China Airlines Flight 120

From Wikipedia, the free encyclopedia
Jump to navigation Jump to search
China Airlines Flight 120
China Airlines B-18616 fire.jpg
Burnt-out wreckage of B-18616 at Naha Airport.
Incident
DateAugust 20, 2007
SummaryFire on engine shut-down, faulty maintenance, design error
SiteNaha Airport in Okinawa
26°11′45″N 127°38′45″E / 26.19583°N 127.64583°E / 26.19583; 127.64583
Aircraft
Aircraft typeBoeing 737-809 (WL)[1]
OperatorChina Airlines
IATA flight No.CI120
ICAO flight No.CAL120
Call signDYNASTY 120
RegistrationB-18616
Flight originTaiwan Taoyuan International Airport
DestinationNaha Airport
Passengers157
Crew8
Fatalities0
Injuries4 (one from ground-crew)
Survivors165 (all)

China Airlines Flight 120 (Simplified Chinese:中华航空120号班机事故,Traditional Chinese: 中華航空120號班機事故, Japanese: チャイナエアライン120便炎上事故) was a regularly scheduled flight from Taiwan Taoyuan International Airport in Taoyuan County (now Taoyuan City), Taiwan to Naha Airport in Okinawa, Japan. On August 20, 2007, the Boeing 737-800 aircraft operating the flight caught fire and exploded after landing and taxiing to the gate area at Naha Airport. Four people (three from the aircraft and one ground crew) sustained injuries in the accident.

B-18616; the aircraft involved in the accident

Background[edit]

The China Airlines aircraft, registration B-18616, had been delivered in July 2002. Like other Boeing 737 Next Generation aircraft, it was equipped with CFM56-7B26 engines.

There were 157 passengers on board the aircraft, including 2 infants. Of the number, 110 passengers were from Taiwan, 23 were from Japan, and 24 were from other countries. The crew of eight were mostly Taiwanese, with one Japanese flight attendant.[2]

Accident sequence[edit]

The plane landed normally at 10:26 a.m. local time and taxied to the gate area by 10:34. Ground crew noticed flames coming from engine number 2 as Captain You Chien-kou shut it down in anticipation of gate connection. Informed about the situation by air traffic controllers, the captain ordered an emergency evacuation. All passengers and flight attendants managed to leave the aircraft safely through the four hatches using slides. Captain You and First Officer Tseng Ta-wei left the aircraft through the cockpit windows when the last flight attendant had fled from the right aft hatch. Immediately after the evacuation of the last person (the Taiwanese captain), the number 2 engine and right wing fuel tanks exploded and burst violently into flames, igniting a blaze that destroyed the aircraft. A statement from the airline confirmed that all passengers and crew members were evacuated safely.[3][4] A 57-year-old Taiwanese man suffered from hypertension and an 8-year-old girl from Hong Kong felt unwell; both were sent to a hospital nearby. An airport ground crew member was hurt during evacuation on the ground, and a flight attendant, who was the last person to leave the cabin, fell over on the ground when the aircraft exploded.[citation needed]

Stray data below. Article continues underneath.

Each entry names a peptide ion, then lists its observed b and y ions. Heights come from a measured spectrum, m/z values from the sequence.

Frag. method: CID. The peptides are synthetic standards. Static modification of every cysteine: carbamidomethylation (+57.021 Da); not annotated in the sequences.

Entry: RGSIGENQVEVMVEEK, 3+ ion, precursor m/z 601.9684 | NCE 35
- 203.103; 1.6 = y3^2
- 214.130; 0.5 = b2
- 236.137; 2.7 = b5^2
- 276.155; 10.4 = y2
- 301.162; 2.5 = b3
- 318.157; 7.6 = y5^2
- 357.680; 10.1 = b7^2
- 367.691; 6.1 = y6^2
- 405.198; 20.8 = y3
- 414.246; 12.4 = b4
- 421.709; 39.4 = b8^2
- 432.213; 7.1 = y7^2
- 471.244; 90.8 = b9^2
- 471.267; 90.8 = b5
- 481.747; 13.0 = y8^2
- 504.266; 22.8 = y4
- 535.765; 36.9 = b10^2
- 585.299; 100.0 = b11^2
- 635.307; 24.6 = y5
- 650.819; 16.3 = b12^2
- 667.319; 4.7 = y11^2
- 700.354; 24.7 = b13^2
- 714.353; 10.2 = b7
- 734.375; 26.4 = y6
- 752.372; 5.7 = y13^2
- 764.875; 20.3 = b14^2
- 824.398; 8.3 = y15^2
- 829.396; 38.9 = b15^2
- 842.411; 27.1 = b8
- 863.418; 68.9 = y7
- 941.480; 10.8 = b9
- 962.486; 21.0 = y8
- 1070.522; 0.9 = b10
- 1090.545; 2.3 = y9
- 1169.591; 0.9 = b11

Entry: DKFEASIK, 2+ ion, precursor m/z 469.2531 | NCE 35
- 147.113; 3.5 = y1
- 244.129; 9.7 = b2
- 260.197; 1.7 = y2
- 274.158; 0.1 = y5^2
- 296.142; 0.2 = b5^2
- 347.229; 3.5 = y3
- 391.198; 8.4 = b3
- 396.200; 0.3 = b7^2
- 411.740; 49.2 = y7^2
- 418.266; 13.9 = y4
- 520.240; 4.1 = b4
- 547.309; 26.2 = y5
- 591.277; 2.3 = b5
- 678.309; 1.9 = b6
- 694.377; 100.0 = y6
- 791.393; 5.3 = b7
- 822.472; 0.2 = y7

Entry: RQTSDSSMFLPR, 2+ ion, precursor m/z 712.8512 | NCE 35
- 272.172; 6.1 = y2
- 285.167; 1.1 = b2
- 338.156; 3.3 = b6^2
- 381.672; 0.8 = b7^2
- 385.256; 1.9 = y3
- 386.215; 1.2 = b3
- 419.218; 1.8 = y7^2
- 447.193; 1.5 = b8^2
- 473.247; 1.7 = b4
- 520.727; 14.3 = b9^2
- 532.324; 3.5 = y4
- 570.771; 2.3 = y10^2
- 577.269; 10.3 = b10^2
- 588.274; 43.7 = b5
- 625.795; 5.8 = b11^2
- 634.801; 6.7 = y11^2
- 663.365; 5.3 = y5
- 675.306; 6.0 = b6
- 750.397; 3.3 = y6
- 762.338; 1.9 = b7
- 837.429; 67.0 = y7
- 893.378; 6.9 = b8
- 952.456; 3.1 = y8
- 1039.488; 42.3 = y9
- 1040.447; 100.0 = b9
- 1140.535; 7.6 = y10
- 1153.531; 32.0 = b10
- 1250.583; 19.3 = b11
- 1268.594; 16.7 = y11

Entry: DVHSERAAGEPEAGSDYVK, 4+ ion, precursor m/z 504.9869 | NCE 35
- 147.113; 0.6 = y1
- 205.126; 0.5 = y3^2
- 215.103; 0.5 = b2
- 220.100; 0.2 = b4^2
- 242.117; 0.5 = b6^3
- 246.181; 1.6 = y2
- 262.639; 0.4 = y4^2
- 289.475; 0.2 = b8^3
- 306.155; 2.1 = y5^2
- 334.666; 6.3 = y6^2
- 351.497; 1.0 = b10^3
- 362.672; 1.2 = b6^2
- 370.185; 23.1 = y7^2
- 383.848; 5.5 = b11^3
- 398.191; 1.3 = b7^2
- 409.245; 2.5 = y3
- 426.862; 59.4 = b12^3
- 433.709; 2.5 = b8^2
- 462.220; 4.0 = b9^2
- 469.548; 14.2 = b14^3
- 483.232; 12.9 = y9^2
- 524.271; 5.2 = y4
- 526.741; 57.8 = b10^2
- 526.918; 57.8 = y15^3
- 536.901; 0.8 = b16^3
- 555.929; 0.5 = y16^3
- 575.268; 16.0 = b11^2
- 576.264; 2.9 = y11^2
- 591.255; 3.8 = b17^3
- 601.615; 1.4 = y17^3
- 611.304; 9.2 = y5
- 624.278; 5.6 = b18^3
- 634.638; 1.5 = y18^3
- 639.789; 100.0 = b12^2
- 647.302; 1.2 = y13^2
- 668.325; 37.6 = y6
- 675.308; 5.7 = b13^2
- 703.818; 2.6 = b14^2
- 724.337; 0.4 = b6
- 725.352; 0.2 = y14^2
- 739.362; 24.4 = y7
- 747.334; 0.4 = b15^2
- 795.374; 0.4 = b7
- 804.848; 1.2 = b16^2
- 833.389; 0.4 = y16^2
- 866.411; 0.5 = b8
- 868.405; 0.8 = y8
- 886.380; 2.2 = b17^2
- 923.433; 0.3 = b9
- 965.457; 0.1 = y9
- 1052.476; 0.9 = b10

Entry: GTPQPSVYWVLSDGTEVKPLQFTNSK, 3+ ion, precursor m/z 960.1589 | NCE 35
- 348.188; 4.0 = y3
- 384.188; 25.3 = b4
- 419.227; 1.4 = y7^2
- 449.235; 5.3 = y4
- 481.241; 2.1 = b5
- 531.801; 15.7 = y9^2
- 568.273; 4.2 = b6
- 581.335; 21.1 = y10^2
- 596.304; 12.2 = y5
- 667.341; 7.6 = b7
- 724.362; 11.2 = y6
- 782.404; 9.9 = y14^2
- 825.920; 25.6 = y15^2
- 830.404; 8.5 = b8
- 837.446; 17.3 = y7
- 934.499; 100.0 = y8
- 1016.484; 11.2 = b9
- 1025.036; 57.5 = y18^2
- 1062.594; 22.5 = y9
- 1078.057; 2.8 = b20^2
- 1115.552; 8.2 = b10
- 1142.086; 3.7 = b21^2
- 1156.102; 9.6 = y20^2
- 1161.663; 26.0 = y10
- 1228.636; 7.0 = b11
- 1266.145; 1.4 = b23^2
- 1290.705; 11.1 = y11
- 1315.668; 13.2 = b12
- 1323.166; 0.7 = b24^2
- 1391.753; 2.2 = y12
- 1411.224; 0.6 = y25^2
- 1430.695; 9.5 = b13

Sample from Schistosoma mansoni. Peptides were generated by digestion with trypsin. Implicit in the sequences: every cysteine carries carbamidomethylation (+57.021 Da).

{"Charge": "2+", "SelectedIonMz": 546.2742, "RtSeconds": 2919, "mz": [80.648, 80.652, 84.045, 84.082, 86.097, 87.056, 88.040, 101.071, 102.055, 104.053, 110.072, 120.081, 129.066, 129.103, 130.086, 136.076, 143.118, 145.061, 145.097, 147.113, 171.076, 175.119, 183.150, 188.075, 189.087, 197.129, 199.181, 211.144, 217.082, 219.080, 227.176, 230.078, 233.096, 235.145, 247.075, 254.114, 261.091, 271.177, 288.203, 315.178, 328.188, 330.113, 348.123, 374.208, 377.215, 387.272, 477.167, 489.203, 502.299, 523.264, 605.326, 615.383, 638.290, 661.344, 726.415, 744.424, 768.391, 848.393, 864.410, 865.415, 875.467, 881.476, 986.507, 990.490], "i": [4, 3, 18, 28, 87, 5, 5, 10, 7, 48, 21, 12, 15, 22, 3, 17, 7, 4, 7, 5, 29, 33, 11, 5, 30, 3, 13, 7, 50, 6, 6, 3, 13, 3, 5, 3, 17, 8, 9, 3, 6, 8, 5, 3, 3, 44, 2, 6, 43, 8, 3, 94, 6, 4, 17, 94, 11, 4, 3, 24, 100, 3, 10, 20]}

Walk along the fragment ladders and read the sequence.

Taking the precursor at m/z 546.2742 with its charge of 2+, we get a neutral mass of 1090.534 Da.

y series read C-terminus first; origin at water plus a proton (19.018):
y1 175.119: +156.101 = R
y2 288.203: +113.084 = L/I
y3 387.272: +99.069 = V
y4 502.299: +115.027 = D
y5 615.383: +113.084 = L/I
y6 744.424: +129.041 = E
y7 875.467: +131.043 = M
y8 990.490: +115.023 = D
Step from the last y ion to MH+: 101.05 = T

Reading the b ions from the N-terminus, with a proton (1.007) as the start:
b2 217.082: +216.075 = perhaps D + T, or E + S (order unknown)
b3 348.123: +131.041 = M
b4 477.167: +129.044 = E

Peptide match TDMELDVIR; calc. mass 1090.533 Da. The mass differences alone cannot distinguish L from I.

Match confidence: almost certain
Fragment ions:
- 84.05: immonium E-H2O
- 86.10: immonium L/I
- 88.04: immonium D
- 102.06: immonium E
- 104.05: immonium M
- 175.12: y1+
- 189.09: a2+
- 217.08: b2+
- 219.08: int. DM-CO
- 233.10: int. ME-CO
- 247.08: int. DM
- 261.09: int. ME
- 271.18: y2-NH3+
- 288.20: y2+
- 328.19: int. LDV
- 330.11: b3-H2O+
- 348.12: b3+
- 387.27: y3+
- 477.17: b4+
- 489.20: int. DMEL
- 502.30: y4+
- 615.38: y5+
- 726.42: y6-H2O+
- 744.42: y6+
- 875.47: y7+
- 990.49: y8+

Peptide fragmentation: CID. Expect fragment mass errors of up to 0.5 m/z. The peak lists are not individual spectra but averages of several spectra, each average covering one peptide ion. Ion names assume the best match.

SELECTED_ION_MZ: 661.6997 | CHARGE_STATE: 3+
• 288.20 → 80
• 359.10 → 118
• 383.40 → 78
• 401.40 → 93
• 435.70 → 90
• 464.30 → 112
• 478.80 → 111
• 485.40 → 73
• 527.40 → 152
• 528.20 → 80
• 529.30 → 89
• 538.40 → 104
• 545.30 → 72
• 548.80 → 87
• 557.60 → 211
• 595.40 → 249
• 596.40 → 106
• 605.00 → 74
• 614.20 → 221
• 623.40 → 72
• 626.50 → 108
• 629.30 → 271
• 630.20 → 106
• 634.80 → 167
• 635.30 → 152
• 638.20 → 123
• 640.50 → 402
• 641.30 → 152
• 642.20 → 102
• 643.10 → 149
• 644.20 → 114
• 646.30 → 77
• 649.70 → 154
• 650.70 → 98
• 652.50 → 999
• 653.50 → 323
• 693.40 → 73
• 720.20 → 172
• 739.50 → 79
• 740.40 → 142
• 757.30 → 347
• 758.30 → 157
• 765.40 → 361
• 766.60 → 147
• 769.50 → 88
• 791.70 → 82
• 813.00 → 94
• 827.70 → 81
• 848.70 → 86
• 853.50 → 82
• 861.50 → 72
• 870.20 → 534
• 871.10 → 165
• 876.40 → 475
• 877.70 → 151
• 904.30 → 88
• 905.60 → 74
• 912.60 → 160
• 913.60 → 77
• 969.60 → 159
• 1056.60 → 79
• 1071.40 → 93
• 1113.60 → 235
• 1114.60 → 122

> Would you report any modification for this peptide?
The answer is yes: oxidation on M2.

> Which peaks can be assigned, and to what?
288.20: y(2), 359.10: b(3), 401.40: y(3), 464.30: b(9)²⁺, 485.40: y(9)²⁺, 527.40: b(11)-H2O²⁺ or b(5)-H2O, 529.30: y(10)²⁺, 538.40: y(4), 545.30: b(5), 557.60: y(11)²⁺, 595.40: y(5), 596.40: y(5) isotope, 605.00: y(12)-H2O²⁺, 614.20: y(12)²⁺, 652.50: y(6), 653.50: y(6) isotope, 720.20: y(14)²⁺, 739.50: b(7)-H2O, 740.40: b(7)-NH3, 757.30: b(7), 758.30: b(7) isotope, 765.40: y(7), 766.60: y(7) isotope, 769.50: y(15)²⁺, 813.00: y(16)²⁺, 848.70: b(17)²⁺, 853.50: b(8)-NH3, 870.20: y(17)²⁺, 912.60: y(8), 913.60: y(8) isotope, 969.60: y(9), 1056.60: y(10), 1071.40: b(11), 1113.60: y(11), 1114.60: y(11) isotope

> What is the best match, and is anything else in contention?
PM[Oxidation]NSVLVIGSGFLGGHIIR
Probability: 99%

It took about four and a half minutes from when the fire was reported to the airport fire service until the start of fire fighting actions. Japanese regulations require a response time of three minutes or less. The delay was in part because the tower controller could not hear the fire crews' radioed requests for permission to use the taxiways to reach the fire - with no response, the fire crews decided to use the taxiways anyway without permission.[5](pp31-39)

The taxiways of Naha Airport were closed until 11:03 a.m. because of the incident.

According to Naha Airport air traffic control, the status of the aircraft was normal in that there was no report of any abnormal situation during cruising or landing.

Following the accident, the Republic of China Civil Aeronautics Administration grounded all 14 remaining Boeing 737-800s of China Airlines, Mandarin Airlines and the Republic of China Air Force for inspection of the fuel systems. The Japan Civil Aviation Bureau asked Japanese operators of 737-700 and 737-800 aircraft to similarly inspect their aircraft. No anomalies were found and the aircraft returned to service.

Since no people were killed in the fire, China Airlines continues to operate Flight 120 from Taipei to Okinawa/Naha.

Investigation[edit]

The cause of the accident was investigated by the Aircraft and Railway Accidents Investigation Commission of Japan. The crew, as confirmed by the recording in the cockpit voice recorder, did not observe any abnormalities before the incident.

The investigating team confirmed that the aircraft caught fire in the gate area and there was no sign of fuel leakage during taxiing to the gate. The investigation focused on the possibility that a fuel leak led to the fire. At a news conference on August 24, investigators revealed that a bolt, which had come loose from the slat track, had punctured the right wing fuel tank, creating a hole 2–3 centimetres in diameter.

Aftermath[edit]

China Airlines stated they would compensate passengers NT$1000 for every kilogram of luggage lost, for a maximum of NT$20,000 for checked-in pieces of luggage and another NT$20,000 maximum for carry-on luggage.[6]